Fire prevention crucial in winter months

Ryan Carpe, Staff Writer

December 18, 2013

DARKE COUNTY - Four fires plagued Darke County over the last weekend, damaging barns and houses over a two-day period and causing an increased awareness of fire safety.

On Sunday, local fire crews were simultaneously battling two fires: one north of Versailles and another west of Fort Jefferson in Liberty Township. Fortunately, there were no injuries involved in any of the incidents, however the rash of fires does raise the issue of raising fire prevention techniques in Darke County.

“Our busiest seasons are when the weather is really hot or really cold,” said David McDermitt, Assistant Chief of the Greenville Fire Department.

According to the National Fire Incident Reporting System, home fires occur most often in winter. In fact, around 905 people die in winter home fires each year nationally, and around $2,091,000,000 in property loss occurs from winter home fires. Sixty seven percent of those winter fires occur in one- and two-family homes, with cooking being the leading cause of all winter home fires.

The Darke County American Red Cross has been assisting several of the families of last week’s fires to either find new housing or repair their existing homes in the hopes of moving back in. The organization also provides linen, clothing, food, medication, and can even act as a guide to wade through the insurance claim process.

“Sometimes it’s just being there and walking the walk with them,” said Darke County American Red Cross Director Lynne Gump. “You just don’t realize, even with insurance, how much that loss is.”

But even with all the help provided by local agencies, it can still take years for a family to reach their comfort level of before the fire.

To curb the amount of cooking-related accidents, the National Fire Protection Association (NFPA) recommends to always stay in the kitchen when frying, broiling or grilling food. And because family, friends and young children are often packed in the home during the holiday, it’s often important to turn pot handles into the stove and have a frying pan lid handy at all times to cover a potential fire.

Holiday decorating, while enjoyable, also brings a certain amount of risk involved of starting unforeseen fires.

Nearly half of holiday decoration fires happen because decorations are placed too close to a heat source.

The National Fire Protection Association (NFPA) recommends choosing decorations that are flame resistant or flame retardant. And many decorators forget that some lights are only for indoor or outdoor use, but not both.

While it sometimes feels festive to keep all your lights on overnight, the NFPA recommends to turn off all light strings and decorations before leaving home or going to bed.

Often Christmas lights using less wattage are safer, however the older, larger light bulbs can generate too much heat for a dry Christmas Tree.

The Greenville Fire Department recommends using the “bump test” before buying a live Christmas tree, meaning that customers bump their tree on the ground and look for loose needles before purchase.

And of course, after taking the tree home, residents are advised to put the tree in water before it has a chance to become dry.

And candles, while merry, are also a major cause of home fires. According to the NFPA, two of every five home decoration fires are started by candles.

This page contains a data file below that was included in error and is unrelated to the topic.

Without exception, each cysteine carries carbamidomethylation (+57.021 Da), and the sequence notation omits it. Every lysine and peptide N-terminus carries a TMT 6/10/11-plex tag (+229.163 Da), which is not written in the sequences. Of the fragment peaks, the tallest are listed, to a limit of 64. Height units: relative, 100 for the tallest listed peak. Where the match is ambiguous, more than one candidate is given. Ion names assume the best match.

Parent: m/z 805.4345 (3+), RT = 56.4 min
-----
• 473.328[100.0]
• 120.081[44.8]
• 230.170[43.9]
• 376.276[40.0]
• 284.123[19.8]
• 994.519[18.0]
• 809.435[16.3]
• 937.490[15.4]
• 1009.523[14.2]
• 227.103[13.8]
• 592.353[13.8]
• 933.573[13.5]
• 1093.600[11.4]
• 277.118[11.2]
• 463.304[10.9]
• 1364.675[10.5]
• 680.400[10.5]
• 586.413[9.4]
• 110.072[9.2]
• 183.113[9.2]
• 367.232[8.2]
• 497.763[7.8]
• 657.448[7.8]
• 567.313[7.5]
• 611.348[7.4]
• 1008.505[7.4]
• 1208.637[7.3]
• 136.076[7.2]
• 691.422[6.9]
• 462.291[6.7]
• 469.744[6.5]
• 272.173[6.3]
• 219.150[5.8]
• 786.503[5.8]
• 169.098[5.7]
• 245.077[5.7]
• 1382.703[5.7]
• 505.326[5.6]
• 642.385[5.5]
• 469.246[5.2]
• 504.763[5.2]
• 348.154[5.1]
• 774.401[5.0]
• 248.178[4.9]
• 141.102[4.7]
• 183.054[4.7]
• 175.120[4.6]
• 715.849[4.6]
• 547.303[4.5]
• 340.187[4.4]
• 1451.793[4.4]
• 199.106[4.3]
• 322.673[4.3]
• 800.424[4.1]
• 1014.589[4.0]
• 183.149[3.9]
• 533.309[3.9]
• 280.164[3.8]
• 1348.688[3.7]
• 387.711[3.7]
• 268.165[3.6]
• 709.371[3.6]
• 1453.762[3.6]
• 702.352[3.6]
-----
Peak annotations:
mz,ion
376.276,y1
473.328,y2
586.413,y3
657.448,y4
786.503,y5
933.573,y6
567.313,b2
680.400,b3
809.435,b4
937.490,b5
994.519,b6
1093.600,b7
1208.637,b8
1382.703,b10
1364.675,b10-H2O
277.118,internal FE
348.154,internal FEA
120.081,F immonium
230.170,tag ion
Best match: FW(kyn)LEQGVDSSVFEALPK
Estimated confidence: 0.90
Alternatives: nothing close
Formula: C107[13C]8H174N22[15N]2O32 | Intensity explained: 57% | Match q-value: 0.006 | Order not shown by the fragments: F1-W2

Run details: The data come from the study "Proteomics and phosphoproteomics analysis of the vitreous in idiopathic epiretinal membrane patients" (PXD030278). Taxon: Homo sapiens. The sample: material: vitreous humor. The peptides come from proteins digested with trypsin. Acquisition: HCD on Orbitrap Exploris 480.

As a precaution, it’s generally a good idea to blow out lit candles when you leave the room or go to bed, and keep them away from combustibles.

The Federal Emergency Management Agency (FEMA) recommends to get anything that could catch fire at least three feet away from heating equipment.

When it comes to holiday entertaining, the National Fire Protection Association recommends to keep children and pets away from lit candles and to keep matches and lighters up high in a locked cabinet.

“Look at your house in the perspective of your youngest guest,” recommended Gump. “What you might think wouldn’t be a hazard could be at that eye level.”

One of the most obvious causes of fires in the home during the winter months are unattended space heaters. Residents are encouraged to keep close tabs on their heating units, and to always turn them off when leaving the room or going to bed. Tip-over switches are also essential, but even so they should be placed away from anything that could catch fire.

After noticing the rash of fires in the area, the Darke County American Red Cross recommended on Facebook two easy steps to help protect your home and loved ones from a fire: to get a smoke alarm and create a fire escape plan. After you’ve prepared your family, they encourage teaching others how to protect themselves.

As a rule of thumb, Greenville Fire Department also recommends homeowners utilize smoke detectors that use both ionization smoke detection and photoelectric smoke detection, which are the two most commonly recognized smoke detection technologies.

“You need to have a working smoke detector in each level of your residence. That is one of the most important lifesaving tools,” said McDermitt.

As always, residents are encouraged to test their smoke alarms on a regular basis.

The Greenville Fire Department also wishes to remind residents about the dangers of carbon monoxide, which is often undetectable.

To prevent heating systems from producing too much carbon monoxide in a condensed space, the NFPA recommends that all heating vents are clear of snow or ice to allow carbon monoxide to vent outside. And it’s also wise to have your heating system and chimney serviced each year by a qualified professional.